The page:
Recently, Yahoo’s new CEO Marissa Mayer issued a company memo banning employees from working from home, immediately calling up indictments from commentators all across business and journalism. Those pundits, however, are forgetting one very important fact—namely, Mayer’s former employer.
Yahoo’s new CEO was hired from none other than web giant Google. If that company’s reputation isn’t enough to fend off critics, maybe numbers will. Try stock price. Google’s shares are trading above $800 at the time of this writing. Yahoo sits around a measly $20.
Granted, that share price probably suffered a few setbacks in the wake of Mayer’s predecessors. Yahoo went through an abnormally large string of CEO’s over a relatively short period of time, one of whom stepped down after having been discovered fabricating his résumé. Mayer may prove a drastic improvement over Yahoo’s former top dogs.
Furthermore, Google’s reputation as a beacon of talent and innovation is not unwarranted. It draws—or perhaps buys—some of the best minds to sustain that drive towards dominating every sphere of everyone’s lives. Google has relegated old-school libraries to the realm of obsolescence. Google Maps virtually destroyed MapQuest. Google is even working toward the world of iRobot by building driverless cars.
Even Apple, another icon of innovation and beautiful design, is having trouble keeping up with Google. The maps application Apple developed to separate itself was such a bust that Internet memes abound making fun of it. Even as prevalent as iPhones seem, they still lag behind Google’s Android operating system by a wide margin for smartphone market-share.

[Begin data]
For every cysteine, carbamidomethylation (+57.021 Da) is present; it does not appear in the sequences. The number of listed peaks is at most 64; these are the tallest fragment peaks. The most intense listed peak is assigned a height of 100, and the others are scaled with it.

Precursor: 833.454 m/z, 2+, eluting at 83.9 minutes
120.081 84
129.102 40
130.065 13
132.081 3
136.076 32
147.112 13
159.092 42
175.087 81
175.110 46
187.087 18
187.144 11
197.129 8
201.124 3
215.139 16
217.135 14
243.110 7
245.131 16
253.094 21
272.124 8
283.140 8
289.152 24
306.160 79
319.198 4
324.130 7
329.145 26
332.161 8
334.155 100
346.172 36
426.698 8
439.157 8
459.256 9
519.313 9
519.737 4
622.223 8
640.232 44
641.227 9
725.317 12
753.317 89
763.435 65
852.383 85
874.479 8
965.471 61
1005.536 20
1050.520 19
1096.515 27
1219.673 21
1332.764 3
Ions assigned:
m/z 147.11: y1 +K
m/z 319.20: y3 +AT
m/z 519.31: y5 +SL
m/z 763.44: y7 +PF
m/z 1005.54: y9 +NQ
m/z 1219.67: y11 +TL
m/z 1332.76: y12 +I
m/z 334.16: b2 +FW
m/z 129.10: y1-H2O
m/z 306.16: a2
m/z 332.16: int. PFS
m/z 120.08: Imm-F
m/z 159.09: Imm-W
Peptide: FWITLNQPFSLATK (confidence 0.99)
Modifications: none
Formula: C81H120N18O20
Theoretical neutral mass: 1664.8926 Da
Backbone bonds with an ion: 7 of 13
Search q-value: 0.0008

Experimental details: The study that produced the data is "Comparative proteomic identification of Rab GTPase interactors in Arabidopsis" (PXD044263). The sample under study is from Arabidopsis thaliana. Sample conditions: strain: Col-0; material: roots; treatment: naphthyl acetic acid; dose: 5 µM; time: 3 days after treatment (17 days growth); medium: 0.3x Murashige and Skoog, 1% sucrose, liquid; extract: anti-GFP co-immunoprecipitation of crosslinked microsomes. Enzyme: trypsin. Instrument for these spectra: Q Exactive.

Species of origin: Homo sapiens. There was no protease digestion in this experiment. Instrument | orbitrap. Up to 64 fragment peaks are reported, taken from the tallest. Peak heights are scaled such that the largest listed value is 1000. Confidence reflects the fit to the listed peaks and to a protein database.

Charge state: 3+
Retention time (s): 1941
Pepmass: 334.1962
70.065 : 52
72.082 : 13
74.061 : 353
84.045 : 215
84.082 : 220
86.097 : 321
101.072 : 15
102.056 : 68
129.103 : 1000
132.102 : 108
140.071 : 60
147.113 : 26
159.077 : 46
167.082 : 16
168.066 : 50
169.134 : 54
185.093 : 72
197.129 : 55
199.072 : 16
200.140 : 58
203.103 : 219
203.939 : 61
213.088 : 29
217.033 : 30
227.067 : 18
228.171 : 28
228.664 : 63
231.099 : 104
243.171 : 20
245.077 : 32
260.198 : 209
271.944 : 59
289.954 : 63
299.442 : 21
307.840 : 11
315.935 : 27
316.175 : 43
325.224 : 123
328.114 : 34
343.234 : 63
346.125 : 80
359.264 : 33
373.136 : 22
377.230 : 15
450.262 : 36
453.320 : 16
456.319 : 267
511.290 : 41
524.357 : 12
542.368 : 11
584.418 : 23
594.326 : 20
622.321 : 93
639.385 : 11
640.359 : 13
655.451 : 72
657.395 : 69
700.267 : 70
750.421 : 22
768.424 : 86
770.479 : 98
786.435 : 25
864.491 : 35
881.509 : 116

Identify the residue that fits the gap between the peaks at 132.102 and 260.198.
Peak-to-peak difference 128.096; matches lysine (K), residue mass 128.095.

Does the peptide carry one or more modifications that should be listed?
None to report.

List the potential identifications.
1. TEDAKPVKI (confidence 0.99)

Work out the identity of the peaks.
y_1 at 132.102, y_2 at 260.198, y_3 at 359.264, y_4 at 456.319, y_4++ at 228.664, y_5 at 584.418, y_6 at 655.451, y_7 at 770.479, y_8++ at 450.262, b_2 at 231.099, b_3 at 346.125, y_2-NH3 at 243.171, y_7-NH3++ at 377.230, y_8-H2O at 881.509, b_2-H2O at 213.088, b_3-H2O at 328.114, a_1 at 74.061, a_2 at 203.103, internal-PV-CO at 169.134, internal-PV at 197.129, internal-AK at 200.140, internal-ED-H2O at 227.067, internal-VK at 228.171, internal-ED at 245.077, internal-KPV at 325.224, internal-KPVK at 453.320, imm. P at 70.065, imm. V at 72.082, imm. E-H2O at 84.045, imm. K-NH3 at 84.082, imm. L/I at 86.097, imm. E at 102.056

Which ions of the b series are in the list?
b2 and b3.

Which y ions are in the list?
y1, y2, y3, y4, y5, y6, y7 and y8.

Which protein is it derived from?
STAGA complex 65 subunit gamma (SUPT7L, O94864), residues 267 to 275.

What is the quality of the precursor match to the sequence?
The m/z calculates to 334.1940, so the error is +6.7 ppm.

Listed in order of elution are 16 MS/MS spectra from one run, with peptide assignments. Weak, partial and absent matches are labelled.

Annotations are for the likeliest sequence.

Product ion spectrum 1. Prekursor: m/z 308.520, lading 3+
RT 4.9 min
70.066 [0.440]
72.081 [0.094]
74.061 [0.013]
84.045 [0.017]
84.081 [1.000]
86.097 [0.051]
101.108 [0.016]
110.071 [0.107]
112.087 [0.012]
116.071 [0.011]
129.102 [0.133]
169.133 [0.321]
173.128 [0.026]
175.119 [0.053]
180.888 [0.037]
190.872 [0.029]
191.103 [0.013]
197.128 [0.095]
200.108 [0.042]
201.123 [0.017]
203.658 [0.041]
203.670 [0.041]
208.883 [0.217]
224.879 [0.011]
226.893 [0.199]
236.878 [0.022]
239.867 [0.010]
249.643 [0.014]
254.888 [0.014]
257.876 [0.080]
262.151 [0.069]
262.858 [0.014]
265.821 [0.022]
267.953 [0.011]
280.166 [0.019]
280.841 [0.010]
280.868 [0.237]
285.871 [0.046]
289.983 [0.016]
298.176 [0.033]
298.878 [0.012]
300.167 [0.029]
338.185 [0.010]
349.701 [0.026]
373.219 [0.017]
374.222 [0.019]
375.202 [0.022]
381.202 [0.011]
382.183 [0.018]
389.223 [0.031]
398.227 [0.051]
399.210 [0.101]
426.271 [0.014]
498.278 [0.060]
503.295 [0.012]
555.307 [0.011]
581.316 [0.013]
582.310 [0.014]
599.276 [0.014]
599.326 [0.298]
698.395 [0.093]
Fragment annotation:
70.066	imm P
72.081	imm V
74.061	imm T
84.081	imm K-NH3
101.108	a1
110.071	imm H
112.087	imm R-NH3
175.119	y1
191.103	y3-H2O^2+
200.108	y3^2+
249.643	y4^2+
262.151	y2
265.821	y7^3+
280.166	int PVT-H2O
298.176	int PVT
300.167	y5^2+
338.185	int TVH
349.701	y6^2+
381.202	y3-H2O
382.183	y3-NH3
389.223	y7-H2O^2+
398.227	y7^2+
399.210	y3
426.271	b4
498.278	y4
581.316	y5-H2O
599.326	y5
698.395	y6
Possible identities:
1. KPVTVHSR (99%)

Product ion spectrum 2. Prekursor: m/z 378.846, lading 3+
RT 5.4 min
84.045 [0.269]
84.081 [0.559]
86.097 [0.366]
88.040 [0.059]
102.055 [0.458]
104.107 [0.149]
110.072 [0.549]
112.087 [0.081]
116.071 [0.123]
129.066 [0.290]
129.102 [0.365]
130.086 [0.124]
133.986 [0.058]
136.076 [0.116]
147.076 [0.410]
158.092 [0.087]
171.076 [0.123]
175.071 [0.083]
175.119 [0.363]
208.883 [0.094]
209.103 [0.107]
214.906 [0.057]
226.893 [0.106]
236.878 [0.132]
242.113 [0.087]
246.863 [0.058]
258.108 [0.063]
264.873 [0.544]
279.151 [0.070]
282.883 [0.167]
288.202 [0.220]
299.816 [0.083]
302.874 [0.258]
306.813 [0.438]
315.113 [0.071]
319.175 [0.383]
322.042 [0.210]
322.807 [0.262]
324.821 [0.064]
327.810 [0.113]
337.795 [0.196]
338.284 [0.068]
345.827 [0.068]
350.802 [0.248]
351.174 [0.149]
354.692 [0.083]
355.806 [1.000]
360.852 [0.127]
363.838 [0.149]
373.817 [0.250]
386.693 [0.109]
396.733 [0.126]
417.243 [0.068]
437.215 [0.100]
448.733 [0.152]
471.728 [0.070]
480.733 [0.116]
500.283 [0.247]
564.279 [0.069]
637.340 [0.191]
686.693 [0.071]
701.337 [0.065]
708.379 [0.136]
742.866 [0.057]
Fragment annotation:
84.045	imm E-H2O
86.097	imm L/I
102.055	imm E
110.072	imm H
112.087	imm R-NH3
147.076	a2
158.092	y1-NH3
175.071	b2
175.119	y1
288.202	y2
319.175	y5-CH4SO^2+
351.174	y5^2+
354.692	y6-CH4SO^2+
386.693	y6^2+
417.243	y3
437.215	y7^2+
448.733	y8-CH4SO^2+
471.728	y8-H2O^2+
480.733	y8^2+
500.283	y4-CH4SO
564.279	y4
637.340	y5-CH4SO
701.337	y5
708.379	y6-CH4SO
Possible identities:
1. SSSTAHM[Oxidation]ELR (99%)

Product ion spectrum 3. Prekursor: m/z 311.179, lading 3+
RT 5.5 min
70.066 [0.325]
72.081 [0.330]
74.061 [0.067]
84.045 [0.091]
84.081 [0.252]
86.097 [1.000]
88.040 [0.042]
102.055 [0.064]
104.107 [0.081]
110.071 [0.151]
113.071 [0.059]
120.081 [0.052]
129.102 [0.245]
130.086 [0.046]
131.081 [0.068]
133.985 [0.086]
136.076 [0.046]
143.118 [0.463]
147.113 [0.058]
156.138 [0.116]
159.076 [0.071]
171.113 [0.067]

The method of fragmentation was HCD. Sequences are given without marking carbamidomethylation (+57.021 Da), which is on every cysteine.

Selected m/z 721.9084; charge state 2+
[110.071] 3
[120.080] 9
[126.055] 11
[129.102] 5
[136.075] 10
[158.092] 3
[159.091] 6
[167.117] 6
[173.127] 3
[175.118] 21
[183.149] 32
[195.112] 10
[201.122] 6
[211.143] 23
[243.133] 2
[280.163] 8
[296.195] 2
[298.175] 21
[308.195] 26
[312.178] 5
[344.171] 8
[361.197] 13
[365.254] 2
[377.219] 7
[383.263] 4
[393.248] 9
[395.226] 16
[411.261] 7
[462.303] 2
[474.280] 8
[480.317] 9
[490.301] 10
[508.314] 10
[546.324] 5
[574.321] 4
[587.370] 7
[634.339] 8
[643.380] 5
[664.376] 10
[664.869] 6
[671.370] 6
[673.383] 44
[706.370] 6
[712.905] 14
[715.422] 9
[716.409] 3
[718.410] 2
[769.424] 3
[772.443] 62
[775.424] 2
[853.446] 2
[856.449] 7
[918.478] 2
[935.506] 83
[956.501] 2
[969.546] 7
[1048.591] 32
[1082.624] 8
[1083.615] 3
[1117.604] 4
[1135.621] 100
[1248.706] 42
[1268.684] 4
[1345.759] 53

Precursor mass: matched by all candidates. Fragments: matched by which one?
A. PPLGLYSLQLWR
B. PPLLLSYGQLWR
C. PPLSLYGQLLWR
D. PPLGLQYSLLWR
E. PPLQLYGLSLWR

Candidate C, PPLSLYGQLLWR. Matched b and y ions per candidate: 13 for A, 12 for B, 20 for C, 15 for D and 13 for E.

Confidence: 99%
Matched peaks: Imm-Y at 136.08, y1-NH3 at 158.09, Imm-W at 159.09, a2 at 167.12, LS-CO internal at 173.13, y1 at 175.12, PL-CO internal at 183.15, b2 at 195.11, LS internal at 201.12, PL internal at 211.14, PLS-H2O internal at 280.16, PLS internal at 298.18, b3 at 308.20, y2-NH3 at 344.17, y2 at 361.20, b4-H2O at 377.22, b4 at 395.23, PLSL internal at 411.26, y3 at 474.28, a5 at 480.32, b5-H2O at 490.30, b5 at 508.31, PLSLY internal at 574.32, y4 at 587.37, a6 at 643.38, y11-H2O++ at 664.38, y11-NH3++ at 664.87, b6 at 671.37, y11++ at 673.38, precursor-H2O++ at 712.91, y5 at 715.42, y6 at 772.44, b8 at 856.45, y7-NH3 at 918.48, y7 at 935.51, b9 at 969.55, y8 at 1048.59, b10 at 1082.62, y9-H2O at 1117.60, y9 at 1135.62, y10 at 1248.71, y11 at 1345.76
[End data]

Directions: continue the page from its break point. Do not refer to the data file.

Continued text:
The point is that obviously Google is doing something right. Not that Forbes writers aren’t good business minds, but most of them probably haven’t worked for arguably the best company in the modern era. Yahoo lags behind and needs a boost to catch up. Snagging Mayer from such a rival was probably wise.
She claims that the reason for the directive is to increase efficiency and innovation. Granted, it is expected that there will be some backlash from employees who enjoy working from home, but they as well ought to keep quiet. Nick Balletta, CEO of webcasting company TalkPoint, points out in a CNBC article that if a job can be done from home, it can probably just as easily be outsourced. He also argues that if outrage leads to employees leaving the company because they can’t work from home anymore, then the company won’t have lost much in the way of valuable workers.
On top of the intangible benefits that working in the same physical space may bring in terms of innovation, Quartz, a blog focusing on business, recently posted about how hard data supports that efficiency is enhanced when the employees are working in the same office. Indeed it is hard to believe that, on average, those working from home will be more efficient. From screaming children to barking dogs and everything else in between, an office is a much better place to get things done.
Sure, Mayer’s move may not be a popular one, but something needs to change for Yahoo. Pundits should pause and realize that Mayer comes from a company that makes Yahoo seem like an insect. Everyone, from Yahoo employees to opinionated columnists, could probably learn a thing or two from the new boss.
Jacob Amos is the Opinions Editor and Business Manager of The Concordian. From Stillwater, MN and fresh off a semester abroad in China, he is a senior economics and math major interested in politics, business strategy, and financial markets.